Poetry Sunday: “Words and Music,” by Laurel Feigenbaum


Words and Music

If this were a practice life—

In the next
I’d croon and scat like Ella
Get down and dirty with Etta
Glide across the floor with Fred or Gene
Improvise with Basie
Score like Sondheim or Hammerstein.

In my spare time
I’d cultivate a garden
Be fluent in Spanish
Make soufflés like Julia
Lounge, putter, fritter,

Have a big brother
Like peanut butter
Add a lover.


Laurel Feigenbaum Book Cover_The Daily Absurd_11-10-15 Feigenbaum_4-28-15

Laurel Feigenbaum lives with her husband of 65 years in Corte Madera, California. Author of The Daily Absurd, she began writing after careers in education and business. Journal publications include the Marin Poetry Center Anthology, Nimrod, Spillway, Cyclamens and Swords online and a poem forthcoming in Bared (Les Femmes Folles Books, 2016) an anthology edited by Laura Madeline Wiseman. Order The Daily Absurd here.


Notes on “Words and Music”

Rebecca Foust, Poetry Editor

Rebecca Foust, Poetry Editor

Laurel Feigenbaum came late to poetry, publishing her first poem at the age of 81 and bringing out her first book last year—to a packed house— when she was 87. I met her in a writing workshop and then worked with her for a few years on the board of the Marin Poetry Center where we often found ourselves in charge of set-up for events, wrangling heavy wooden chairs into rows and hauling conference tables longer than the two of us laid end-to-end. Feigenbaum’s enthusiasm, vigor, sass, and dry wit, are appreciated by all who know her.

These qualities suffuse her writing, especially in today’s poem. I love the idea of getting the ultimate “do over” or, as she says, “how nice it would be to have a ‘practice life’—or as many as you needed to get it right!” According to Feigenbaum, the idea for the poem’s first line came from playing tennis, and she “let it fly from there.” What follows is an energetic bucket list of things the speaker, given the chance, would want to do in a second go-round at her life. Beginning with the imagery of music and dance was “no accident,” Feigenbaum says, since “it’s been my soul food with a direct line to my core from the time I was very young; my father and I often listened to and conducted orchestras and classical music on the radio.“

I like how “Words and Music” shows rather than tells us so many things about its speaker. We can guess her age from the people she’d like to sing, dance, conduct and compose with, all big-name entertainers popular in the 1940s and 50s. The verbs here—“croon,” “get down and dirty,” “glide,” “improvise” and “score”—do a lot of work to show us a woman who values sensuality, grace, invention and mastery of subject. Stanza two reveals the speaker’s sly sense of humor: in her “spare time” (itself a terrific pun on the idea of having an “extra” life) when not dancing and singing alongside the greats, she’ll garden, master Spanish, and whip up soufflés like Julia Child. Since these activities are what the speaker would do the second time around we can assume that she has not done, and may well never have a chance to do, them in this life. But the tone, rather than being one of sorrow and regret, conveys pleasure, whimsy, joy, and a gentle irony that not even a do-over life could be enough to accommodate the vastness of human desire.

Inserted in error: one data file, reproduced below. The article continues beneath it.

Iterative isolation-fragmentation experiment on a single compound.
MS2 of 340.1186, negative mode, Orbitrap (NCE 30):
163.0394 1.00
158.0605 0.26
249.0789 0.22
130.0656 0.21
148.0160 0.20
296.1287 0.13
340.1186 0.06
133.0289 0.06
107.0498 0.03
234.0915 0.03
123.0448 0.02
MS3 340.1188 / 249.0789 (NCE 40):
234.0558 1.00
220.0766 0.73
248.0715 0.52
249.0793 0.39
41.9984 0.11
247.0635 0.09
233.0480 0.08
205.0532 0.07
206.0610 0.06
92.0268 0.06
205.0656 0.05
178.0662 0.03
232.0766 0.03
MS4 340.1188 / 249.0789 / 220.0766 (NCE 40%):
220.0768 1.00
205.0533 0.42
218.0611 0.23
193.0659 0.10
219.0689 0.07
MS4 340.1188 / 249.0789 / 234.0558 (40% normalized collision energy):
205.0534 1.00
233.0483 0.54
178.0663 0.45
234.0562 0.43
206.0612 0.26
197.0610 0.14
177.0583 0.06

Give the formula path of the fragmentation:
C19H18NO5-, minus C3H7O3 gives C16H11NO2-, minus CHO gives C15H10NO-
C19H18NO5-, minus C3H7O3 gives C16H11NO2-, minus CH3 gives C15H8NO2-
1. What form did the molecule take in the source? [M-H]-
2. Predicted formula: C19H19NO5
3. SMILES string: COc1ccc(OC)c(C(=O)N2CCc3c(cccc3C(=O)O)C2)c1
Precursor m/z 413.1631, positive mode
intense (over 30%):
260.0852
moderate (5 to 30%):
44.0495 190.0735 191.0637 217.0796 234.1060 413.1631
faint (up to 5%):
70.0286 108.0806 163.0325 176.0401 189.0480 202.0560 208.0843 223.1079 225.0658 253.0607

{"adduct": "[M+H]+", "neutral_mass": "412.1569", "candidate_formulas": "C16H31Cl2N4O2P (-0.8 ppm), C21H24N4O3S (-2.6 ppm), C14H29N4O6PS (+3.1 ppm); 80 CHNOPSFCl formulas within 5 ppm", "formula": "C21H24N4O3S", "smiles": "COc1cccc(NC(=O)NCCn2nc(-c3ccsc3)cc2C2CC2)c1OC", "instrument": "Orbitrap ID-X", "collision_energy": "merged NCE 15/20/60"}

When I see a list poem, I pay attention to the way items are sequenced to see if a pattern emerges. Here, the activities go from large, public, and exuberant (singing and dancing on a big stage) to more private, recused, and quiet (gardening, learning Spanish, and lounging around at home) and in the last stanza contract even further to a speaker doing no activities at all beyond postulating a different set of personal relationships. Notice how the stanzas literally shrink as they move down the page: the second has 31 words in six short lines; the third has 20 words in six shorter lines, and the fourth and final stanza has only 10 words in three even shorter lines. The stanzas are shaped by what they describe—frenzied large-scale stage performances in stanza 2, slower-moving and more solitary at-home activities in stanza 3, and the speaker, alone, still, and musing in the last stanza.

The effect is movement towards a quieter interior space where the things that are wished for are deeper and more important, a funnel that concentrates essence at the end. Stanza 3’s “putter,” “fritter” and that delicious “bask” make us smile, but in those words we also see the perspective of an older person who has learned the virtues of slowing down. This prepares us for the introspection of the poem’s last stanza where, in the moment I find most moving, the speaker longs for a life in which she could “have a big brother.” The tone here is wistful until the speaker corrects for it with the next line’s gag, wanting in the do-over life to be able to “like peanut butter.” The list culminates with the wholly unexpected revelation at the poem’s end, that the speaker would “add a lover.” It’s a poignant, slightly shocking, and very gutsy move that effectively concludes the bucket list and the poem, while still leaving readers wondering and intrigued.

Paradise Drive book coverRebecca Foust’s fifth book, “Paradise Drive,” won the 2015 Press 53 Award for Poetry and was reviewed in the Georgia Review, Hudson Review, Huffington Post, Philadelphia Inquirer, San Francisco Chronicle, Washington Review of Books, and elsewhere. Recognitions include the 2015 American Literary Review Award for Fiction, the 2015 James Hearst Poetry Prize, the 2014 Constance Rook Creative Nonfiction Award, and fellowships from the Frost Place, MacDowell Colony, Sewanee Writer’s Conference, and West Chester Poetry Conference. “Paradise Drive” can be ordered at www.press53.com. For more information visit rebeccafoust.com.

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